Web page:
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Trains, Lanes and Spatial Planes: The Evolution of Railway Commuting into London 1940-1914

Citation: Gager, Duncan (2021) Trains, Lanes and Spatial Planes: The Evolution of Railway Commuting into London 1940-1914. Doctoral thesis, School of Advanced Study.

Duncan Gager PhD Thesis Complete Final Revision_Gager Duncan.pdf

Creative Commons: Attribution-No Derivative Works 4.0

Railway commuting is today a mundane and routine necessity, yet for the Victorians it was a novel experience. It opened up new possibilities of living at a remove from the crowded urban centre, but still connected to its places of work. This thesis examines its development both chronologically and spatially. It explores both the supply side of the commuting equation; the suburban railway network and the demand for a commuter service. The thesis fits within the inter-disciplinary field of historical mobility. This perspective offers a new line of enquiry from previous historical studies of the social and economic impact of the railway. It places the activity of commuting and the commuter centre stage, rather than focusing on the transport infrastructure or suburban environment of the commuters.

Methodologically it adopts both a quantitative and qualitative approach. The former centres on the mapping of commuting patterns for a variety of occupational groups working in central London in both the Victorian and Edwardian eras. These groups cover the full social spectrum, with an emphasis on middle-class occupations, as these groups were the earliest to embrace commuting by rail. The thesis aims to provide an explanatory narrative for these patterns from different viewpoints. There are individual chapters on: the providers of the transport infrastructure, the railway companies; the commuting experience itself; and the relationship between the railways, the commuters and their suburban communities. A concluding section considers the inter-relationships between these elements.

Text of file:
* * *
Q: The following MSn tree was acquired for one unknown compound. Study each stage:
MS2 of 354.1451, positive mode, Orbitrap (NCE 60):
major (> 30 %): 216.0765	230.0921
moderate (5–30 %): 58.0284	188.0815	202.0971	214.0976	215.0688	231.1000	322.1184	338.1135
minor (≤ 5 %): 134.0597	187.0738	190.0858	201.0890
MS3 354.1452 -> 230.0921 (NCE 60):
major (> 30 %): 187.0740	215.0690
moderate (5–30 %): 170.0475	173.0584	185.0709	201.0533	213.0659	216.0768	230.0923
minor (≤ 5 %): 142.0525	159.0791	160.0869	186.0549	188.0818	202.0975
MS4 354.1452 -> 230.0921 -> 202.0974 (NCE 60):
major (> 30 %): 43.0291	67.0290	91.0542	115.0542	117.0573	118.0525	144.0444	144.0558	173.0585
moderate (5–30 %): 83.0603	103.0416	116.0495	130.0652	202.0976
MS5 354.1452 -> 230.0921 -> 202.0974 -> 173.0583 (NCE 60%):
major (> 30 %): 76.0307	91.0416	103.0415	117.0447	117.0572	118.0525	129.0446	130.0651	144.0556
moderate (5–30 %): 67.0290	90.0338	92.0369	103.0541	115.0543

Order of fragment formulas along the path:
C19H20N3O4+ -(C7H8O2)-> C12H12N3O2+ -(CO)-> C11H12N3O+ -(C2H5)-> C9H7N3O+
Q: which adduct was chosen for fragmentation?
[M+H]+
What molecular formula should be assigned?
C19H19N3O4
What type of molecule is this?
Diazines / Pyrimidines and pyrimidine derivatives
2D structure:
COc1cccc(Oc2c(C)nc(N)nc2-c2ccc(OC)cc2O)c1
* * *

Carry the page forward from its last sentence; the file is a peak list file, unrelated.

The research highlights that railway commuting developed at an uneven pace, both chronologically and geographically. The thesis argues that the action, or conversely inaction of the various railway companies serving the London suburban market was a significant factor behind these patterns. They performed a gatekeeper role to the growth of railway commuting through their control of fares and services. Yet they were often reluctant to promote their suburban services due to competing business priorities. Commuters, both actual and potential, were initially deterred by the slow investment in the suburban railway infrastructure, with concerns over its reliability, safety, comfort and cost. Suburban communities, particularly on London’s periphery, were similarly constrained by the quality of their railway connection to London. These impediments were only gradually overcome. Long-distance railway travel was commonplace by the mid-Victorian period, but it was a much longer and slower journey before short-distance commuting into London became ubiquitous.

Creators: Gager, Duncan and
Subjects: History
Keywords: Transport History, London history, Trains, Suburban History, GIS
Divisions: Institute of Historical Research
Collections: Theses and Dissertations
  • March 2021 (accepted)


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